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Guidry: Tips on securing the Internet of Things

Do you have smart home devices that connect to the internet? Perhaps you have a WiFi thermostat, an app-based home security system or even smart toys for your kids. But if you don’t take steps to lock down the online security of these devices, they can be used to wreak havoc on your network as well as the internet at large.

Collectively, we refer to everyday objects with online capabilities as the “Internet of Things.” Unfortunately many of these smart devices, by default, are not well-secured. This is creating a wave of vulnerable systems that can be used to hack other computers. Imagine thousands of mass-controlled machines hijacking networks and spewing malware.

There are many questions about the security and privacy of the Internet of Things, yet companies keep pumping out more gadgets without offering consumers much information about how to protect themselves. Here’s what you need to know as the owner of smart technology.

Before buying a smart device, check for recalls, data breaches or other problems. Don’t buy from companies that haven’t committed to protecting their users. Look for companies that provide easy-to-understand information and that are proactive if problems occur. Communicate with vendors and tell them you, as a consumer, care about the security capabilities of the products you buy.

Also before you buy, evaluate the device’s settings to see if they can be changed. Some devices ship with insecure settings and no way to reconfigure them. In general, security experts recommend granting minimal access, no more than the device or app requires to perform its function.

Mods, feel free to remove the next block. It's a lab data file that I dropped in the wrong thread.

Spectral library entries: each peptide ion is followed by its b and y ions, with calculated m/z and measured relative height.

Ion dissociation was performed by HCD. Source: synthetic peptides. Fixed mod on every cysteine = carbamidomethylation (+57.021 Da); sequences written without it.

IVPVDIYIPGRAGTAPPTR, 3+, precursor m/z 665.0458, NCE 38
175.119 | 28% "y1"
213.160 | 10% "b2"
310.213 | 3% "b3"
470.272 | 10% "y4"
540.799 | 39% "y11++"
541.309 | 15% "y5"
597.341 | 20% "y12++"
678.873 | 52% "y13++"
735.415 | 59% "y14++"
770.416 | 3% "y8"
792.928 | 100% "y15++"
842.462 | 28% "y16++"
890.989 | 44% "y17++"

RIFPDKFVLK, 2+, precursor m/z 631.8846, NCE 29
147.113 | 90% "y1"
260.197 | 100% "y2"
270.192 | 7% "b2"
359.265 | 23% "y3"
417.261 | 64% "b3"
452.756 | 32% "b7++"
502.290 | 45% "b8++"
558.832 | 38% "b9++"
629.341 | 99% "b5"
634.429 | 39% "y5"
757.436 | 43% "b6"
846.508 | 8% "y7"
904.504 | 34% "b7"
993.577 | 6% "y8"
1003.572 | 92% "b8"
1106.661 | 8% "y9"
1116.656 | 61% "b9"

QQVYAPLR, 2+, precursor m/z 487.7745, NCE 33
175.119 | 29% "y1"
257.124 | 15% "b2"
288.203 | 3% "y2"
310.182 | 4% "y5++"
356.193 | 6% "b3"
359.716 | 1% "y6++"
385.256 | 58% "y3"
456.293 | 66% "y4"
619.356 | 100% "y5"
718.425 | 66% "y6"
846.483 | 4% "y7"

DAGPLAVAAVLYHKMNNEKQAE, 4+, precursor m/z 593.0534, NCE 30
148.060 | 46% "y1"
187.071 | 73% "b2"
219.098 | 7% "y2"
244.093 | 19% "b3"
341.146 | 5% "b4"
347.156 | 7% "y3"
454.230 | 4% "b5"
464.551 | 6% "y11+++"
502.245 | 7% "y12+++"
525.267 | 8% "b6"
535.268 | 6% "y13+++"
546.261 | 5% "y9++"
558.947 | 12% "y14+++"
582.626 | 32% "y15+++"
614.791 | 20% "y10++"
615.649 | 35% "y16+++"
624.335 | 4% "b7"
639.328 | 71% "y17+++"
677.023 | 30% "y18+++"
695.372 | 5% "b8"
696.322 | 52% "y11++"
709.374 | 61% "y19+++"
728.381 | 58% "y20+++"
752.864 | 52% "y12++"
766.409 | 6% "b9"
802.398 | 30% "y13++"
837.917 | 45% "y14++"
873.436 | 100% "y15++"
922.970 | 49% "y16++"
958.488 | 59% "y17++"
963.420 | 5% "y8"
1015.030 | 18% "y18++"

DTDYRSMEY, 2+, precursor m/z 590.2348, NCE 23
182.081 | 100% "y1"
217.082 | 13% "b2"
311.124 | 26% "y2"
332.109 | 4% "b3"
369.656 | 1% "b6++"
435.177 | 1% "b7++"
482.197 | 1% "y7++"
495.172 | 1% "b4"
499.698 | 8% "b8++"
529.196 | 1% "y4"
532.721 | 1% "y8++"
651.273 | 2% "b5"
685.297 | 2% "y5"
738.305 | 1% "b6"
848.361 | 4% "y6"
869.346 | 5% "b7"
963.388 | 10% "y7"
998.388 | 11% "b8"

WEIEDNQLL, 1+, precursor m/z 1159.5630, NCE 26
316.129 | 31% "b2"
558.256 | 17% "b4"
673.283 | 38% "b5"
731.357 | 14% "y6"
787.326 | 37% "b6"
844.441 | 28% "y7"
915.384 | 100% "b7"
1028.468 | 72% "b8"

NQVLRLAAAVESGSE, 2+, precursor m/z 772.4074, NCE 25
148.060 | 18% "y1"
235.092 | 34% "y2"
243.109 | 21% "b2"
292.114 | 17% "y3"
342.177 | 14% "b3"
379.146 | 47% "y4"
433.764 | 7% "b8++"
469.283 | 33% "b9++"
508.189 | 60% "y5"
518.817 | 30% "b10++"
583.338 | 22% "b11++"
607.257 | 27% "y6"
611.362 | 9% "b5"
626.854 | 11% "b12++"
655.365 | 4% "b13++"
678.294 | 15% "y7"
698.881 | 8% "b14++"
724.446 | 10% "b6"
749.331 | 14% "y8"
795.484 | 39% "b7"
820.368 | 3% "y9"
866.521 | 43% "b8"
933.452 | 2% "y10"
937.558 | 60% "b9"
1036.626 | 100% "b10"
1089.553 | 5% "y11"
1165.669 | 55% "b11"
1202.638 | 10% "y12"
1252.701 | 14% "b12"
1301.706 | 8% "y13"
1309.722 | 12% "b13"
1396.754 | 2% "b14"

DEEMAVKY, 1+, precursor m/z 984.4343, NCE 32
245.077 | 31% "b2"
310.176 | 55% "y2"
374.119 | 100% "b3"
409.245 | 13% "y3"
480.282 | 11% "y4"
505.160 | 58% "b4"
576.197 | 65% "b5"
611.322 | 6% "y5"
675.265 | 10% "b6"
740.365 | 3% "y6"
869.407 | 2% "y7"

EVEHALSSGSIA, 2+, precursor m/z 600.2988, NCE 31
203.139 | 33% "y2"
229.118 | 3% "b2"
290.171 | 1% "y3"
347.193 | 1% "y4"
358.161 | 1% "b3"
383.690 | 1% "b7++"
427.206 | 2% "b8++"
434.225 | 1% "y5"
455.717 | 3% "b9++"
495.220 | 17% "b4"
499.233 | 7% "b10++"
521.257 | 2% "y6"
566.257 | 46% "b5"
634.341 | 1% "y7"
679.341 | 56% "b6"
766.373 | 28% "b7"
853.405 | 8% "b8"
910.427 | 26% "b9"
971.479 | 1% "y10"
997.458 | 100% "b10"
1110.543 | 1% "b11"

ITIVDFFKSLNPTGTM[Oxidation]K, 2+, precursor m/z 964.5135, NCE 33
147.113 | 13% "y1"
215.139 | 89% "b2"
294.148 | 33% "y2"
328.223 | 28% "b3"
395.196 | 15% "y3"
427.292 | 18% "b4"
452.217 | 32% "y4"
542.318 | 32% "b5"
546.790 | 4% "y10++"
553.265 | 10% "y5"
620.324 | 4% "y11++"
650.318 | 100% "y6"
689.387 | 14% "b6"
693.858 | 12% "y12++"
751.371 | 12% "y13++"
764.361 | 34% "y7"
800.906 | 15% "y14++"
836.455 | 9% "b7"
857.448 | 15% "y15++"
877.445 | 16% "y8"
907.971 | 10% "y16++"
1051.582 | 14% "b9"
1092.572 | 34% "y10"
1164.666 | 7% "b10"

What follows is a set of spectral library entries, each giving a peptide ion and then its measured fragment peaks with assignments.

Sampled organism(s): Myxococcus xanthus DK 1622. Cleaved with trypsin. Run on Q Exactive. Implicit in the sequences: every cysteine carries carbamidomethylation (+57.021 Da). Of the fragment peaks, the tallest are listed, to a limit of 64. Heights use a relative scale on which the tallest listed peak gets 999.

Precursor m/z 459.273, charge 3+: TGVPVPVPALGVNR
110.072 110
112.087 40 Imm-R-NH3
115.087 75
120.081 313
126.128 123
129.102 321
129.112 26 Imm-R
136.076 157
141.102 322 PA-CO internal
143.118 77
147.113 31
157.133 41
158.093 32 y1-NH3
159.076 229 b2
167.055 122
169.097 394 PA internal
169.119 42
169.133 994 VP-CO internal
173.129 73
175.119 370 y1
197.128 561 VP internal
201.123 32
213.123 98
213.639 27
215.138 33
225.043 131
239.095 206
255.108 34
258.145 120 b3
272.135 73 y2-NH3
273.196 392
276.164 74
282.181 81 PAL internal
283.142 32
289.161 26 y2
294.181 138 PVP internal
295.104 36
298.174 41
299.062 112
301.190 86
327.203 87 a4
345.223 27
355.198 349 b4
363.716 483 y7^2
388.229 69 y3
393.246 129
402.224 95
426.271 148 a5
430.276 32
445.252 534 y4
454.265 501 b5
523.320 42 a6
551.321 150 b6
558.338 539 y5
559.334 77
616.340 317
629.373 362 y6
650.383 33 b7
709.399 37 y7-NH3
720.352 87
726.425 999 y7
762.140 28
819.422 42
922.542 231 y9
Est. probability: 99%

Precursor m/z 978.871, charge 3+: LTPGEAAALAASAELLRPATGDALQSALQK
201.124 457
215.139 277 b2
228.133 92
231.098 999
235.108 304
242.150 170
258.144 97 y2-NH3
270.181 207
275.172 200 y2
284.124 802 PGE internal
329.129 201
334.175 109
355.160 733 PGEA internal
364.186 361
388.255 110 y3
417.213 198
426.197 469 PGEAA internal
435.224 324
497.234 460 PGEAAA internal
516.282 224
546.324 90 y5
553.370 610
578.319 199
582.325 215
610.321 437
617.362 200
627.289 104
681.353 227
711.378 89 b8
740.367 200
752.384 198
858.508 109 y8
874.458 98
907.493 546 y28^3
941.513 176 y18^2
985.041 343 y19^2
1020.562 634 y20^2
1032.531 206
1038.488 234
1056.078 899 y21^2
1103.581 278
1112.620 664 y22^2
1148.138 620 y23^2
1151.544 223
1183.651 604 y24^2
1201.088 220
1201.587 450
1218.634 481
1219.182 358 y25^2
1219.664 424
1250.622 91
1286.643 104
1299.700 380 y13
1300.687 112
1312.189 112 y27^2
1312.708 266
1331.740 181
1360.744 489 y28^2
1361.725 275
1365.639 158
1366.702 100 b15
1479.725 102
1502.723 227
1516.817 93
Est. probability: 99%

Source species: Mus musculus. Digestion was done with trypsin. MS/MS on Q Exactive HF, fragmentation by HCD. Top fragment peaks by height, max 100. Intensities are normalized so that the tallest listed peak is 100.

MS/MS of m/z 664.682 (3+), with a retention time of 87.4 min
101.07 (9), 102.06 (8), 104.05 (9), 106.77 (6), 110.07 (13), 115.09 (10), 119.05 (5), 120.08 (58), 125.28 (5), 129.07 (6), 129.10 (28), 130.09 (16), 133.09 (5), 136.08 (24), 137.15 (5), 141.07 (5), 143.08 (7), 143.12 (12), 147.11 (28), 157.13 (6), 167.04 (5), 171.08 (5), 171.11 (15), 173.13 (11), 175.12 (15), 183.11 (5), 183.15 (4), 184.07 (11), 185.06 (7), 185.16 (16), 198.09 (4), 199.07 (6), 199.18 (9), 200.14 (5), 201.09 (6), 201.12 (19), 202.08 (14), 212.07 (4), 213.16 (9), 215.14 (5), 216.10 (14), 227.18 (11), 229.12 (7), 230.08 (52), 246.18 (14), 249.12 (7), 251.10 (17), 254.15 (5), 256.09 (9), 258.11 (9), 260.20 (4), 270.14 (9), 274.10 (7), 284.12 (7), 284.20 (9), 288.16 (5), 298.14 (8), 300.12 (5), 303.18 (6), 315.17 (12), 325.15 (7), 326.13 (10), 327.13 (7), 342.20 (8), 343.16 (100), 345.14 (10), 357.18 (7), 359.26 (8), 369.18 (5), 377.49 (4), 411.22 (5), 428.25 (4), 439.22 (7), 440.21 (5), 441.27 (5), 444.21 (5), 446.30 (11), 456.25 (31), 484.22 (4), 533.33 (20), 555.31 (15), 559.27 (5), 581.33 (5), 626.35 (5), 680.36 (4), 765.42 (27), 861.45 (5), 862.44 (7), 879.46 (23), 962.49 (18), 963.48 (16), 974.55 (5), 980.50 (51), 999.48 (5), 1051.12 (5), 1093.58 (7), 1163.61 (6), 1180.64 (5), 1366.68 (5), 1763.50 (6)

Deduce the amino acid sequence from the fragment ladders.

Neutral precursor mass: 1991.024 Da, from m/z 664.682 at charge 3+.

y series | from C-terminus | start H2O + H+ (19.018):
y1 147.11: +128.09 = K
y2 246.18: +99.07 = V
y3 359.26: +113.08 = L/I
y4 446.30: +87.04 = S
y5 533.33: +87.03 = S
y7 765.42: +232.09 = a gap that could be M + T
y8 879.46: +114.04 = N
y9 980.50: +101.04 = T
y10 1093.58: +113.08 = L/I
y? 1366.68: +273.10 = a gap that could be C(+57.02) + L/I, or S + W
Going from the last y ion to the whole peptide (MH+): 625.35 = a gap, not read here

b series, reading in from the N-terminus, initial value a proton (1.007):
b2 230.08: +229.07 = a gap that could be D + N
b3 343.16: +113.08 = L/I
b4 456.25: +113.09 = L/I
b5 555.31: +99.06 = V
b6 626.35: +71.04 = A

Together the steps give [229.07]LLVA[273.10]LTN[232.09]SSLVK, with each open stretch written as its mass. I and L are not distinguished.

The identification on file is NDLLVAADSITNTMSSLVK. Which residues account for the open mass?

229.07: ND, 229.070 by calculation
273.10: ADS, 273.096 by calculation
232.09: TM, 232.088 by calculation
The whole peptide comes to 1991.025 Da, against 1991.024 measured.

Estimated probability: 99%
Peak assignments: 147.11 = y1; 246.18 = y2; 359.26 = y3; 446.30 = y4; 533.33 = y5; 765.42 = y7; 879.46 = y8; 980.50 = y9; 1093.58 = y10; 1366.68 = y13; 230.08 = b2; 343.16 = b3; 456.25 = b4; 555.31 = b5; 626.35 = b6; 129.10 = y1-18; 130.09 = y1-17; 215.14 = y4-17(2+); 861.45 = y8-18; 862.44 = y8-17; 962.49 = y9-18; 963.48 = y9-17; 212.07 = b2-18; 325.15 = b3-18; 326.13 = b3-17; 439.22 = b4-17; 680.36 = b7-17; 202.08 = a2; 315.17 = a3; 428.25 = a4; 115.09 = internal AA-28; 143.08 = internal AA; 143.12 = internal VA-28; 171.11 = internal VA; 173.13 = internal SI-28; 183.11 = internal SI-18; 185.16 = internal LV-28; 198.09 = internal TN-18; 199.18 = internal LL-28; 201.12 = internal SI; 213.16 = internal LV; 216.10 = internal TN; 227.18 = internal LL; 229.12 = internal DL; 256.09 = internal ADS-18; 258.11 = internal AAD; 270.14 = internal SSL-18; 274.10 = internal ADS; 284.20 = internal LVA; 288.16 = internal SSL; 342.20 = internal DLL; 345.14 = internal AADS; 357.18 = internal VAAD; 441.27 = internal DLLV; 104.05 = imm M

Reconsider anything that insists upon more, especially if it wants full access to your calendar, contacts and/or social media accounts. You may want the functionality that such access provides, but you should make the conscious decision to enable or disable it rather than simply selecting the default settings (which often amount to “enable everything and then some”).

When configuring a smart device, immediately change the default passwords. This is one of the most important things you can do to secure your device. Change the remaining default settings as appropriate, using your manufacturer’s documentation as a guide. Check for software updates, and make sure you are using the latest version for your device.

In addition to securing your smart device, you need to secure your network. Most routers these days have built-in firewall capabilities. Check to see whether yours are enabled and appropriately configured to keep snoops away from your smart technology.

Change default router passwords and check network security settings. Configure wireless networks with appropriate encryption and filtering. Your router may have the ability to set up a separate network you can use for your smart devices. Never use smart devices on public or insecure networks, and don’t let guests use the same network as your smart devices.

Securing the Internet of Things isn’t a one-time event. You’ll need to install any security updates that are released in the future and continue to monitor your smart devices’ settings. If you register your products with their manufacturers, you should receive update notices and other relevant information.

• Triona Guidry is a freelance writer and computer specialist. Her Tech Tips blog offers tech support advice for Windows and Mac.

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